The plight of the idealistic young woman growing disillusioned in the big city is a familiar tale told most prominently in recent times by Lena Dunham. In her breakout feature “Tiny Furniture” and HBO’s “Girls,” Dunham explores the awkward and sometimes devastating chasm between fantasy and reality that often defines the trajectories of aspiring urban professionals.
“Swim Little Fish Swim,” the confident debut feature from writing-directing duo Lola Bessis and Ruben Amar, provides a gentler alternative to this same mold. A soft-spoken crowdpleaser, this admittedly uneven first feature stands out for the way it sneaks up on you. The filmmakers juxtapose their character’s struggles against an older couple facing the practical challenges of maintaining their livelihood, which leads to a thoughtful examination of the youth’s blind idealism seen from both ends of the spectrum.
Though the framework is familiar, the movie has a delicate, personal quality that sets it apart from other unassuming young adult dramas. Besses, 21 years old during production of the film, gives the story its authentic core. As 19-year-old French transplant Lilas, a woman trying to map out a creative life in New York away from her affluent family, she has none of the now-classic Dunham snark. An outsider who chose to avoid the posh European art schools that her successful painter mother implored her to attend, Lilas instead chooses to head to the city with her American boyfriend, whom she dumps in an opening scene.
The story then shifts to focus on Leeward (Dustin Guy Defa) and Mary (Bloom), the young Lower East Side couple with whom Lilas randomly crashes while seeking a new home. The plight of unemployed musician Leeward, as he evades the need to monetize his work by relishing his bohemian lifestyle and driving the mother of his young child mad, exists a world apart from Lilas’ dreamy quest. But even as the dueling plots never quite mesh, they express complimentary ideas. One telling moment finds Lilas complimenting Leeward on his musical brilliance without comprehending his inability to translate his talent into a career. Though he never says it, Leeward’s reaction suggests that he envies her naivete.
“Swim Little Fish Swim” never pokes fun at its scenario. Whereas the privileged background of the characters on “Girls” positions the characters for audience derision, in “Swim Little Fish Swim,” Lilas is an immediate object of sympathy. Her conundrum is epitomized by the first image: Hands bound together, she poses awkwardly for a bizarre S&M painting before walking out the door — literally trapped by her ambitions. Later wandering town with an 8mm camera and filming everything she sees, her plucky intentions inevitably hit a wall. As she learns from an icy bureaucrat while apply for a work visa, anyone can lay claim to being an artist; sustaining it professionally is a different matter. Despite the smallness of its design, “Swim Little Fish Sim” studies this assertion with rare eloquence.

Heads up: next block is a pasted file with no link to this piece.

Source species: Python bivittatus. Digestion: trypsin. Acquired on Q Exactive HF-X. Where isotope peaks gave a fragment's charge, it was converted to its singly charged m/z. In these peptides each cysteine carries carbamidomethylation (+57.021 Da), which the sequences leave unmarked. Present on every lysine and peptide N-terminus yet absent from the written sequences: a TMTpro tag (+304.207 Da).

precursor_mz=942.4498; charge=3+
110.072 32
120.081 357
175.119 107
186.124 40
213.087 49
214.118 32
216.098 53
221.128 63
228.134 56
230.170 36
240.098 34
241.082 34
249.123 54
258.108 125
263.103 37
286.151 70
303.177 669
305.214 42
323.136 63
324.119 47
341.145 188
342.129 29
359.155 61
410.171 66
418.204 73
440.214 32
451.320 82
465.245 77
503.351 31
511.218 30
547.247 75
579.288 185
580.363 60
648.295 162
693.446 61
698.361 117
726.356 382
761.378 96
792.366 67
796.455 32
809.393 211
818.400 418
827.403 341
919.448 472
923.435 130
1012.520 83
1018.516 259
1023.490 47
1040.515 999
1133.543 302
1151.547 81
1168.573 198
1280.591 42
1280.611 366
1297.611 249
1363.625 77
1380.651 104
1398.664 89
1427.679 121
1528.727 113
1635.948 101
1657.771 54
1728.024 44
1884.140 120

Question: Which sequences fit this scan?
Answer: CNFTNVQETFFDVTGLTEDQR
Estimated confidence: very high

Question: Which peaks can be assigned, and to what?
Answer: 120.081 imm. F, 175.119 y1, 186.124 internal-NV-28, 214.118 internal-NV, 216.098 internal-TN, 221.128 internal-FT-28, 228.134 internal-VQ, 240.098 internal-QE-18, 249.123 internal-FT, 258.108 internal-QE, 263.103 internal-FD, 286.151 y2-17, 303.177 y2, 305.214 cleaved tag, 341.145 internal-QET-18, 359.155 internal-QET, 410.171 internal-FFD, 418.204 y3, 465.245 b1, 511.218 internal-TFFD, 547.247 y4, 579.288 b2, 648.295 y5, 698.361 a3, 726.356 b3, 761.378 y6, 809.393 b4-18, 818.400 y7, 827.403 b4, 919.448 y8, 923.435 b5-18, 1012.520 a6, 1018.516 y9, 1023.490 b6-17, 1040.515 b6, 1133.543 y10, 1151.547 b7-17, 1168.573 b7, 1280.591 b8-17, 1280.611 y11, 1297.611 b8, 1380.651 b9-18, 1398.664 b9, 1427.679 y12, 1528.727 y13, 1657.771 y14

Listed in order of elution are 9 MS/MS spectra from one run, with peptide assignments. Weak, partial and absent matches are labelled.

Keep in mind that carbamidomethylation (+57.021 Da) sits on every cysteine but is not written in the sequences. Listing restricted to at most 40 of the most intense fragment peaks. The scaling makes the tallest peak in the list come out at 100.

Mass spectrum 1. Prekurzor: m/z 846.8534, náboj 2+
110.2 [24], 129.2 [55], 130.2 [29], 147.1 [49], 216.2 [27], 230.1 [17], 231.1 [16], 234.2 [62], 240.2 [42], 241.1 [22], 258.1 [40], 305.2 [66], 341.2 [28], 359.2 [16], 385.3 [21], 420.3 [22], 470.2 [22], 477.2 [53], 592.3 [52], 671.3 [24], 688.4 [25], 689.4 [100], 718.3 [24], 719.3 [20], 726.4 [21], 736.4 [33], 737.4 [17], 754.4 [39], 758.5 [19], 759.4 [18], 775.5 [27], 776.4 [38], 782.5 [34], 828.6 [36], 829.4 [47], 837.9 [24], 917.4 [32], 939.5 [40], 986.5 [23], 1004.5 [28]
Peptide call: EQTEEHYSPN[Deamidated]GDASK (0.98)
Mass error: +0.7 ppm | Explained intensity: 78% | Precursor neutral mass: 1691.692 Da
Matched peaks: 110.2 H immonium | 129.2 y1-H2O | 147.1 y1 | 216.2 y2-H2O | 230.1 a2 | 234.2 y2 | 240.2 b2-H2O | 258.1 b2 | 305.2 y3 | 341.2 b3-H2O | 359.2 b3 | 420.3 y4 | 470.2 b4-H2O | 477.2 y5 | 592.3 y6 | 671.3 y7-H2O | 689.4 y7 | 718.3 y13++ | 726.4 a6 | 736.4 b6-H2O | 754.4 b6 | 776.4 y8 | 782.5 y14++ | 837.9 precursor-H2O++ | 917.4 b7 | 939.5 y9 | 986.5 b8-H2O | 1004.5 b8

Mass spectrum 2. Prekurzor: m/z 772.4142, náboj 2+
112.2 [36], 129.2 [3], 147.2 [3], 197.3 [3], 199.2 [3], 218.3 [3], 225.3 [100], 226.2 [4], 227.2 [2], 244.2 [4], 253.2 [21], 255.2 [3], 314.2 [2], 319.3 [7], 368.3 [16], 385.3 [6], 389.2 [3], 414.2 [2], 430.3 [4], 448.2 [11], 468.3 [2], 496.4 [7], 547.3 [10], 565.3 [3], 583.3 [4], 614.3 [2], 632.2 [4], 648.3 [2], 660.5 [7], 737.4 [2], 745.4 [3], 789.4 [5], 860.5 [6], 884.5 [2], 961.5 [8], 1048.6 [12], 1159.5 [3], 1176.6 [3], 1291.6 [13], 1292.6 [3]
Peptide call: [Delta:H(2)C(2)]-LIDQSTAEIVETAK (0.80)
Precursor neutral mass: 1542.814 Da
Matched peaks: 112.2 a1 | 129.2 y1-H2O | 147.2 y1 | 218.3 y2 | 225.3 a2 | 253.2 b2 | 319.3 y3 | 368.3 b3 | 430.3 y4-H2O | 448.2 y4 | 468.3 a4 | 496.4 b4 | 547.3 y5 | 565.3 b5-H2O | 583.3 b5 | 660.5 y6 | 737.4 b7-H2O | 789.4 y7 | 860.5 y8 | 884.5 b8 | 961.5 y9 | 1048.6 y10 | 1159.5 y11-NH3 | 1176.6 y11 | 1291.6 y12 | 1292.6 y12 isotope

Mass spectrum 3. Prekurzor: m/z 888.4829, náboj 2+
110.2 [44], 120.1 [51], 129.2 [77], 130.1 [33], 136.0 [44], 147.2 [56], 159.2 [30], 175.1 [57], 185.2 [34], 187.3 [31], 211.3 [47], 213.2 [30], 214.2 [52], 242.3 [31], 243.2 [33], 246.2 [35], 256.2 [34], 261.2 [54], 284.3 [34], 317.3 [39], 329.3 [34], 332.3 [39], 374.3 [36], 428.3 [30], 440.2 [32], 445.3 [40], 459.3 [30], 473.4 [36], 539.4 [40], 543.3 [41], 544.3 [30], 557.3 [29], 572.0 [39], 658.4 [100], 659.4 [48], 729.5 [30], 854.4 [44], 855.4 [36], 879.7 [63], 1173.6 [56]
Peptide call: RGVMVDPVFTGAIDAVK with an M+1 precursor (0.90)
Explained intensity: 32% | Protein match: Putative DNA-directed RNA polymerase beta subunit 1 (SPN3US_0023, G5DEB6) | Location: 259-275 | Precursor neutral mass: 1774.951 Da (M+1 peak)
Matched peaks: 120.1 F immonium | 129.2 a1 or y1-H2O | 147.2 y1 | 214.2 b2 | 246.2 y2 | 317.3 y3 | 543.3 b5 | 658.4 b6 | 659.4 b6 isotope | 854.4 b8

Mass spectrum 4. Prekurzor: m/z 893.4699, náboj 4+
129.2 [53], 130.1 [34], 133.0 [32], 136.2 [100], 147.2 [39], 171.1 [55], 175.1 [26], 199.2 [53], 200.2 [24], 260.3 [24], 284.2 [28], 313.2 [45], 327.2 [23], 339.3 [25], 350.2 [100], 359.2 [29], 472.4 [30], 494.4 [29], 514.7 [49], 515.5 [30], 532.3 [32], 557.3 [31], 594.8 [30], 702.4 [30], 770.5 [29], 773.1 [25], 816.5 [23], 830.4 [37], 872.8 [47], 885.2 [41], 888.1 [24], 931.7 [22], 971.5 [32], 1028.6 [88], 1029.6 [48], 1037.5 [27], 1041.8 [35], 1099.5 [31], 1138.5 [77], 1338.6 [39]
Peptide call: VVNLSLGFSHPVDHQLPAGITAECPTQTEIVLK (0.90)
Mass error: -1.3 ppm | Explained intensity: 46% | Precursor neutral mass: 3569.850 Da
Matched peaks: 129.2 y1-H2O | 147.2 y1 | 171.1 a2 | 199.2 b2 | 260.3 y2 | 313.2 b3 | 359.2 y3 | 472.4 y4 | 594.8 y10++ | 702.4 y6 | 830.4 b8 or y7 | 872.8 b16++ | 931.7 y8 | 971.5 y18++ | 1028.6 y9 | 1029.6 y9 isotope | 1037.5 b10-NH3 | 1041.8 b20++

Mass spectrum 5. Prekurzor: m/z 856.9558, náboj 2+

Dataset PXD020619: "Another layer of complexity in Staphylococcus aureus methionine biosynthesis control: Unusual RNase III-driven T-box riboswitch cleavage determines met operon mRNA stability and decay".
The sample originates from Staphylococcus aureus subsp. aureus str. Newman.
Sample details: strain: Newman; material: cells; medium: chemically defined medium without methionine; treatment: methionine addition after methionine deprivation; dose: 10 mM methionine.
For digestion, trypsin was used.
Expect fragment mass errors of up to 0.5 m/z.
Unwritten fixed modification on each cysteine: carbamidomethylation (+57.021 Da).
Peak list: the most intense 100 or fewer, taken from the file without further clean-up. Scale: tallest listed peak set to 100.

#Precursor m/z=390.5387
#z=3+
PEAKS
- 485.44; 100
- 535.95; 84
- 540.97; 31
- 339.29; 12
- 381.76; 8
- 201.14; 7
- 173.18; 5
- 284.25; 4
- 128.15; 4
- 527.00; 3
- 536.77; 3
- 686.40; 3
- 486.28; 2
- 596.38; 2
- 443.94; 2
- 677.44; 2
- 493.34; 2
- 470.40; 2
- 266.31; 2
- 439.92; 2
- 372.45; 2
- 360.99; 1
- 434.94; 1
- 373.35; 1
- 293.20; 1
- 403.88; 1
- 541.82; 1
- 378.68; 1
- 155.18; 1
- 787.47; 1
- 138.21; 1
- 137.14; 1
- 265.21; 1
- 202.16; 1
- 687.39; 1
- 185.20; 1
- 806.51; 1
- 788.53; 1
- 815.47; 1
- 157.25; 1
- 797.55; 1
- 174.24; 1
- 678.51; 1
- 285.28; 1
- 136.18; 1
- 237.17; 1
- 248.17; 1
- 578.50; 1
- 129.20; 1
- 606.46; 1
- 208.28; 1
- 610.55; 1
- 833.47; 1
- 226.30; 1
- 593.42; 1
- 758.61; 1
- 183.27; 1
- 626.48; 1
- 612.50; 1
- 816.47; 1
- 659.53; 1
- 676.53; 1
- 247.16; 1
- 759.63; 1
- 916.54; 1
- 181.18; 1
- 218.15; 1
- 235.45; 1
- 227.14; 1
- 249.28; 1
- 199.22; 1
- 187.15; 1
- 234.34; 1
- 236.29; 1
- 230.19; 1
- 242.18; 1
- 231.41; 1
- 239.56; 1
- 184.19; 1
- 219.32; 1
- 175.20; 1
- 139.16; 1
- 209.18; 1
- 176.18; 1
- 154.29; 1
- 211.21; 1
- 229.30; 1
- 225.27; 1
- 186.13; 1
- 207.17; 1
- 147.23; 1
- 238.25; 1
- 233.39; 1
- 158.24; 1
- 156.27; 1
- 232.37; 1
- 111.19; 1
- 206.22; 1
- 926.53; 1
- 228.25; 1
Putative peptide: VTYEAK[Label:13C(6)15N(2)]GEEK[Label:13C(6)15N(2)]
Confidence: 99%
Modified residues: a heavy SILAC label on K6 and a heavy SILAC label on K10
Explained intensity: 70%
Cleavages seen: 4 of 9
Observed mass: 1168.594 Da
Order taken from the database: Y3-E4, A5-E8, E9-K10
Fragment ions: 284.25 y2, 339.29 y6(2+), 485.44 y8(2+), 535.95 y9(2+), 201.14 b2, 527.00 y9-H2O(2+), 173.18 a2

Though persistently charming, “Swim Little Fish Swim” sticks to an observational technique that sometimes lends a meandering quality to the proceedings, drawing one out of the plot rather than deepening it. But the scattered approach eventually congeals into a pair of mutually involving stories, with the more mature one winning out — the tale of Leeward and Mary is unquestionably the movie’s strongest ingredient, as it finds the musician trapped in a lie, claiming he has been hired to score a commercial just to keep his nagging wife at bay. Despite its loose naturalism, “Swim Little Fish Swim” exists in a classic tradition of blue collar struggles and well-intentioned miscommunication. Screwball comedy maestro Preston Sturges would surely approve.
Despite the lanky Defa’s goofball delivery as he routinely fails to achieve anything, the results of his errors have a melancholic undertone. Just as Lilas flees the influence of her parents, he flees his own: Shabbat dinner at his neurotic family explains much about his declining initiative. Bloom’s performance, as she comes to grips with her husband’s lack of responsibility, takes the movie to a much darker place. Lilas is its vibrant soul, but Mary provides its tragic counterpoint.
The directors compliment the strong performances with a keen eye. Shot by Brett Jutkiewicz, the cinematographer for the Safdie brothers’ playfully dark NYC comedy “Daddy Longlegs,” the movie contains a similarly jittery style that resembles its protagonists’ slippery grasp on their fragile lives. With that dynamic in place, the movie’s semi-uplifting finale is a little too clean — but by that point, “Swim Little Fish Swim” has justified the constant shifting around implied by its title.
A version of this review originally ran during the South by Southwest Film Festival. “Swim Little Fish Swim” opens Friday in New York and is also available on VOD.